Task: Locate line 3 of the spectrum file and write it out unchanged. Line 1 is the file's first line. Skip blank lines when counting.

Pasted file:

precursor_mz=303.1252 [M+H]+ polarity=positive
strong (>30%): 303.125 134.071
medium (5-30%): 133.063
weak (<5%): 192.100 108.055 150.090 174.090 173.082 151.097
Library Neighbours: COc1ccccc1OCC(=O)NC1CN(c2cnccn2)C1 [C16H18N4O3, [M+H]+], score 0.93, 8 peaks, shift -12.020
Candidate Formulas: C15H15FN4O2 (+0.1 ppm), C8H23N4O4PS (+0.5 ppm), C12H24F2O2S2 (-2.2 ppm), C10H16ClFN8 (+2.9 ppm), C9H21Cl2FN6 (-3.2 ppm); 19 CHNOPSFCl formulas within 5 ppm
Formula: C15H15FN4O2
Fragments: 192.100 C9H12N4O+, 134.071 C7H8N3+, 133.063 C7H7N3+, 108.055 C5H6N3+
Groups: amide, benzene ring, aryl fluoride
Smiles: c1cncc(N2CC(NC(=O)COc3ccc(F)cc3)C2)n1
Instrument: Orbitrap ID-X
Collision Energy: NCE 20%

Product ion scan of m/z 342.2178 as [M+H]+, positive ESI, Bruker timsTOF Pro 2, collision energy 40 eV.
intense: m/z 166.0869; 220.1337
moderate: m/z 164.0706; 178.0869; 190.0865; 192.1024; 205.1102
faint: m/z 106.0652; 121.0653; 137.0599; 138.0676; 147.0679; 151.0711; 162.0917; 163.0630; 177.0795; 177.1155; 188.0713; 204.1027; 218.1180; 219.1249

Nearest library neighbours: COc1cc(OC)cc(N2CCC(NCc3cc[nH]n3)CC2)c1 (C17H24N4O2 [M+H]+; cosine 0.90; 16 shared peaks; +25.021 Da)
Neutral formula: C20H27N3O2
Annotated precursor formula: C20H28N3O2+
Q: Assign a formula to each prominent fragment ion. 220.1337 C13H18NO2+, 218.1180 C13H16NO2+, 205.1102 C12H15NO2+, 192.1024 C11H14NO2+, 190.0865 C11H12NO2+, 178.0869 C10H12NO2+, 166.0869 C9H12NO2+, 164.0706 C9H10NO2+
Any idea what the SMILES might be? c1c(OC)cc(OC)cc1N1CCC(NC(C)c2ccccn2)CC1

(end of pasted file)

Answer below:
medium (5-30%): 133.063